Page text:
A Cannabis History Lesson

PERHAPS you have an older relative who entertains (or bores) you with tales of how in their day, they bought marijuana by the “lid,” and it had crazy names like Santa Marta Gold, Panama Red, and Thai stick.

And it wasn’t just cheaper, it was better—it made you laugh for hours, and didn’t cause overwhelming sleepiness.

“The stuff today just makes me tired,” they grumble in their tie-dyed dashiki, reeking of patchouli.

But before you discount Captain Flower Power’s burnout ramblings, it’s worth examining how we went from Giggle Bud to Couch-Lock Kush.

In this column, we’ve previously looked at how cannabis became popular in the US, how most of it came from Mexico, and how, by the mid- to late 1970s, 90 percent of marijuana was imported from outside the country.

Then the US began spraying the toxic herbicide paraquat on fields of cannabis grown in Mexico, in an effort to stem the flow into the States.

Sure, some got onto food crops and livestock and people, but you know—America, fuck yeah!

At the same time, a “back to the land” movement was under way, and Haight-Ashbury refugees were buying cheap acreage in the Humboldt, California, area, later known as the Emerald Triangle.

They plucked out the seeds they found in bags of pot they bought, and began their own outdoor grows. This also started the “sinsemilla” style of growing, in which male plants were yanked out early, allowing for “seedless weed,” which was stronger and commanded a higher price.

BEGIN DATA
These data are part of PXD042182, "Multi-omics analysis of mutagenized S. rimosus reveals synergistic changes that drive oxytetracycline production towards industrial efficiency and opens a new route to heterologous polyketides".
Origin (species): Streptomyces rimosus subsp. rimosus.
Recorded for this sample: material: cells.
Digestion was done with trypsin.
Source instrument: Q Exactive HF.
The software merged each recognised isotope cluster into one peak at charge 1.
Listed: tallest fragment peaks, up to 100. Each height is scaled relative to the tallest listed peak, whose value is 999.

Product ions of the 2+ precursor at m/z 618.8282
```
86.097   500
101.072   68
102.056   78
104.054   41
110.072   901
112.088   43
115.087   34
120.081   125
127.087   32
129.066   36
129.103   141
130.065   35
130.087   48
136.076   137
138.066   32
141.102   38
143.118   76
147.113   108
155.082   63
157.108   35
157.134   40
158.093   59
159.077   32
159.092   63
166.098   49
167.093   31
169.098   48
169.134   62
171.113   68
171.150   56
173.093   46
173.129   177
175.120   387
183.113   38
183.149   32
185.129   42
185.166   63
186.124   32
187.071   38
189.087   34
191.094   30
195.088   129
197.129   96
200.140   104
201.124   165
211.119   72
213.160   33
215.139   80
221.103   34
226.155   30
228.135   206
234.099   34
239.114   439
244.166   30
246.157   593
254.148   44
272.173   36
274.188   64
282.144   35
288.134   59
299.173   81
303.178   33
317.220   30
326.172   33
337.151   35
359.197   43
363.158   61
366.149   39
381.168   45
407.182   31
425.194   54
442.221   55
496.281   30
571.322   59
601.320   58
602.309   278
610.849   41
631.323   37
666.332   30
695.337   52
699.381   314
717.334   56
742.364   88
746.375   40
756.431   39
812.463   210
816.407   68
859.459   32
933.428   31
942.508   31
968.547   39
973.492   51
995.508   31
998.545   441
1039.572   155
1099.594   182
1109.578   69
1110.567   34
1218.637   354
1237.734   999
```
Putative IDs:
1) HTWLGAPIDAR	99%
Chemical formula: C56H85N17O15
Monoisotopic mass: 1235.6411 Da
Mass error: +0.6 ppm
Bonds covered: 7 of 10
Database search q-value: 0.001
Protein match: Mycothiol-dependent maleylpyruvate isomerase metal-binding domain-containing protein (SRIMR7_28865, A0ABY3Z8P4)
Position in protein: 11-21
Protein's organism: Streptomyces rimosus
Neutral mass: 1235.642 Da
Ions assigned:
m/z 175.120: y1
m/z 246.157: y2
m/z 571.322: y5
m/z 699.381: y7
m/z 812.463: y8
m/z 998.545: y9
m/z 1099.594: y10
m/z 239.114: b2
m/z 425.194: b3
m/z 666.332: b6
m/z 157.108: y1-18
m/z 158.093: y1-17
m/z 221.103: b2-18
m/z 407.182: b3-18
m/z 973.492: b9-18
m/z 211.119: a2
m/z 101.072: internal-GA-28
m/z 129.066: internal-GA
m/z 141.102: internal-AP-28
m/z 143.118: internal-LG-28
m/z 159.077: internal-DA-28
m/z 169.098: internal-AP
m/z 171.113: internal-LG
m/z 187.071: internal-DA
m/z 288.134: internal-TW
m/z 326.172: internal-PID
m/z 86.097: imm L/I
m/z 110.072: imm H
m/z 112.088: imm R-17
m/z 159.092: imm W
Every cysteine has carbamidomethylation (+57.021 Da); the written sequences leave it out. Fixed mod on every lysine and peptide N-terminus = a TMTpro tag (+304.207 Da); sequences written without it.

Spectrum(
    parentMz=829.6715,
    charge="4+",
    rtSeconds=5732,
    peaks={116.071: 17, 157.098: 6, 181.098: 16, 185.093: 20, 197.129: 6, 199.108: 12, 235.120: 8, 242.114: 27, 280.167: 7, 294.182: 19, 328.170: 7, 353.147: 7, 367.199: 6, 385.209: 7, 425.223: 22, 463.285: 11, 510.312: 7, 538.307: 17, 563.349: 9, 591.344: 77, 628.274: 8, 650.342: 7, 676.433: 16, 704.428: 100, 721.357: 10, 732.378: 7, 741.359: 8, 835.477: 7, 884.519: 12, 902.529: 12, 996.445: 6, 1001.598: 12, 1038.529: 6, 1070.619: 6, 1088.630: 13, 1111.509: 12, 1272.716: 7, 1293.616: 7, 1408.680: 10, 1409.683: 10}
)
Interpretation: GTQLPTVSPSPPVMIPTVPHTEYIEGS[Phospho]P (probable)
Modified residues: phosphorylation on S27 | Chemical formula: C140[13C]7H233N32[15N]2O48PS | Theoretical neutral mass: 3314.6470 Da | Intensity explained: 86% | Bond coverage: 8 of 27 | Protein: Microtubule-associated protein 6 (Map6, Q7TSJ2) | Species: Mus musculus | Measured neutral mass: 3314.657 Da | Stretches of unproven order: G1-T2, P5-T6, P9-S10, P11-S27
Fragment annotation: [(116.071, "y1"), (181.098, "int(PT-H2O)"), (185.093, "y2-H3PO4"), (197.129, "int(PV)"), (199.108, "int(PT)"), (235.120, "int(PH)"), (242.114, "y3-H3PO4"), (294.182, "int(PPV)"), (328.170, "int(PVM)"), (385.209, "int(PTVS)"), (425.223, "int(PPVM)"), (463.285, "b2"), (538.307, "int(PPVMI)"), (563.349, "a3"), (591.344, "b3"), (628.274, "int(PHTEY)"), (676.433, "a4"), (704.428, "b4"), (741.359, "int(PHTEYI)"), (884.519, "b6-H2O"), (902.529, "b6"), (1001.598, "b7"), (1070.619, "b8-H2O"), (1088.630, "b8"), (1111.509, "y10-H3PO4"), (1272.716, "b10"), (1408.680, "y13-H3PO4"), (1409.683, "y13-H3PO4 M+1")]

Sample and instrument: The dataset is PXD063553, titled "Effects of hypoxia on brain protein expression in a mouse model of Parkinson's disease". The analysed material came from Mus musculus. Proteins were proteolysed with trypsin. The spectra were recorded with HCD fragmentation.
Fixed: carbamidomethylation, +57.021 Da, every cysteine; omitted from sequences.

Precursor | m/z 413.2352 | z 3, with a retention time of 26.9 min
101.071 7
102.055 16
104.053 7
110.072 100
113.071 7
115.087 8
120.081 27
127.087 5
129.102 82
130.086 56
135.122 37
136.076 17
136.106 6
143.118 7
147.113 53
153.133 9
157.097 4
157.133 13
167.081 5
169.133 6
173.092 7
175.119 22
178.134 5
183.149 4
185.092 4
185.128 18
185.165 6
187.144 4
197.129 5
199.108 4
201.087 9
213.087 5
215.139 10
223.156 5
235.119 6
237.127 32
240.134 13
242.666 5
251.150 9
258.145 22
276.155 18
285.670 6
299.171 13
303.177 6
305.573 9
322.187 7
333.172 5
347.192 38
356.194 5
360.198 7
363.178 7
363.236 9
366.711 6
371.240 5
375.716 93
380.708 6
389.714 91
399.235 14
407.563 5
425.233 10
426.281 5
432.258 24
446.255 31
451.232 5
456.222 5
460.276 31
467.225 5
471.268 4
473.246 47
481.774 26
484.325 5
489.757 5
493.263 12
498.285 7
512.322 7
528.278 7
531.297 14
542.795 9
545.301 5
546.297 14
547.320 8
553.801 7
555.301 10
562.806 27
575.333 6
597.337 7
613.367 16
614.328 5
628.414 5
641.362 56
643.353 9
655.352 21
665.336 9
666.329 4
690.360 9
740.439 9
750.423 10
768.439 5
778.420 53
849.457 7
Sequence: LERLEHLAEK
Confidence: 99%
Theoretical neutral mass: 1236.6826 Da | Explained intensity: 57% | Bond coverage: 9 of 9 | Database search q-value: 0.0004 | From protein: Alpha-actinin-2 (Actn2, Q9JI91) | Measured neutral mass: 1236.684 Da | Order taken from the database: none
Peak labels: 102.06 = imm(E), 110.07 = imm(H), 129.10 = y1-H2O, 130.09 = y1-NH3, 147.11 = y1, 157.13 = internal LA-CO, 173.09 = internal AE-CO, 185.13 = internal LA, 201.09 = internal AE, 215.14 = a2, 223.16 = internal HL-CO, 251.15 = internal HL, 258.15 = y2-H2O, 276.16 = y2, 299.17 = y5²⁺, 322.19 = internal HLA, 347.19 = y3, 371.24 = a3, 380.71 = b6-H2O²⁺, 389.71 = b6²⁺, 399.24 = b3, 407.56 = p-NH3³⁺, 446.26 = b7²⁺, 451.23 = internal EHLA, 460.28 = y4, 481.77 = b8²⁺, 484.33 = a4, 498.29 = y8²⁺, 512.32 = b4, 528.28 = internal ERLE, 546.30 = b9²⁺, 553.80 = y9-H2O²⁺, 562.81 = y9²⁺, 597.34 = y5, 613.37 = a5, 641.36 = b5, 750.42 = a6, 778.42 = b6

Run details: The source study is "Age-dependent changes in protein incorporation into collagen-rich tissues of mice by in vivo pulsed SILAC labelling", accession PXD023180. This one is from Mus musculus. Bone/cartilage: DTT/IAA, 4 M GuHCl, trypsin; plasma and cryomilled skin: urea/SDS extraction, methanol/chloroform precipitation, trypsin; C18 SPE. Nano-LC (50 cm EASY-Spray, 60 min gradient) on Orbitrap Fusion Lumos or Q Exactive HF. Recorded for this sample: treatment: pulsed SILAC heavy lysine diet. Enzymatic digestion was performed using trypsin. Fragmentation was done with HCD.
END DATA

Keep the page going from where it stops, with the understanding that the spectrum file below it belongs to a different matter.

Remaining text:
In 1983, CAMP was created—the Campaign Against Marijuana Planting, a complex collection of over 110 local, state, and federal agencies with a specific mission to eradicate outdoor marijuana cultivation.

It’s the largest law enforcement task force in the US and initially conducted its mission with the use of heavily armed drug warriors descending from helicopters.

Many people, not wishing to be shot to death for growing a plant, opted to take their grow ops indoors.

The problem was that the strains they had been growing outdoors were primarily sativa—plants that grew 15 feet or taller, and took months to complete their growth cycles.

But globe-trekking hippies who had visited the Hindu Kush region—land that includes Afghanistan and Kashmir—discovered strains of cannabis that grew faster, remained a manageable height, and produced a more narcotic drowsy effect.

These were indica plants.

Soon, these highly sought-after seeds became the strains to grow, and that in turn begat the legendary Humboldt weed. The region produced such high-quality cannabis that, by 2010, 79 percent of the marijuana consumed in the US came from California.

Now it seems that pendulum is slowly shifting back. With the widespread access of medicinal marijuana now in 23 states, there’s been a resurgence of the old-school-style sativa strains, domestically produced and paraquat free.

But no one calls it a “lid” anymore, Grandpa.

Josh Taylor is a well-known and successful entrepreneur in the legal cannabis space, producing B2B and B2C cannabis events, "Backstage Budtending" and upscale concierge services through his companies OregonCannabisConcierge.com and CaliforniaCannabisConcierge.com. His weekly syndicated newspaper column and features about cannabis ran for five years until March 2020.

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